Calculating wages to avoid penalties
For regular followers of the Fair Work Ombudsman (the FWO) website, you would see that employers across Australia regularly receive compliance orders requiring them to back pay award entitlements and superannuation, demonstrating that they did not comply with the terms of the relevant modern award. Such errors can and often do result in business owners facing substantial penalties and legal costs.
The Fair Work Act 2009 (the FWA) provides the framework for employment in Australia. Within the FWA is the National Employment Standards (NES). The NES provides the minimum entitlements for all employees in Australia, regardless of age and experience. The FWA also provides for the making of modern awards and enterprise agreements. Modern Awards form an essential component of the Australian industrial relations system and yet, many people do not understand how they work or even that they exist.
Recent Queensland business
Recently the FWO reported that they had secured a total of $14,200 in penalties in the Federal Circuit and Family Court against the operators of a fence construction business in Goondiwindi. The Court imposed a $12,000 penalty against the company and a $2,200 penalty against the Company’s sole director, because the Company failed to comply with a Compliance Notice requiring the back-payment of entitlements to a foreign worker who was employed as a casual construction worker.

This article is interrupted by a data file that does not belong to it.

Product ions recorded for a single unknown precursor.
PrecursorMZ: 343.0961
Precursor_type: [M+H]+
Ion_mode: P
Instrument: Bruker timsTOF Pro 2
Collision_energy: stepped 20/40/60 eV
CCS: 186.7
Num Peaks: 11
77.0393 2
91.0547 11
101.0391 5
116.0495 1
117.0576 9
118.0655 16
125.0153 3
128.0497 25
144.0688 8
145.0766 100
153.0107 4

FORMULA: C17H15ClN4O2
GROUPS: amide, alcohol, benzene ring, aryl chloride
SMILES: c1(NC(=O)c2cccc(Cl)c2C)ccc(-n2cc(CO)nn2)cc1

The worker, was paid a flat hourly rate, was underpaid the minimum casual wage, casual loading, overtime rates, and weekend and public holiday penalty rates amounting to $8998.75. In response and addition to the penalties, the Court required that the Company comply with the Compliance Notice, which included rectifying the total underpayment in full, plus paying superannuation on the unpaid entitlements.
Most commonly employers, particularly in small and medium sized businesses, do not realise that there is probably a document that sets the minimum amounts payable for workers in their industry.
Flat hourly rate
It is not unheard of for an employer to set an hourly rate, thinking it to be a ‘fair’ rate for the work to be done. However, a few things can go wrong with that approach, as highlighted in the featured Queensland case above.
There are very limited circumstances in which a wage earner would receive a flat rate and business owners should be cautious about using such an approach without verifying the relevant modern award rates that apply to a worker. Even if an employer has agreed to pay an hourly rate that is above the relevant award minimum, it may well be insufficient to cover overtime, weekend penalties and public holidays.
Not paying penalty rates
Most private sector employees are covered by a modern award and will be entitled to additional payments above the hourly rate if they work on weekends and public holidays. Each award documents the circumstances in which an employee will be entitled to overtime or penalty rates (these are different), for example, when they work more than 38 hours in a week or 10 hours in a day, or when they work on a public holiday. Failing or refusing to pay an employee the minimum rates and penalties provided in a modern award, is a breach of the FWA. Further, an employee cannot agree to accept less that they are legally entitled to, so a contract that says they will not seek further payments will be void with regard to penalty rate payments, and the modern award will prevail.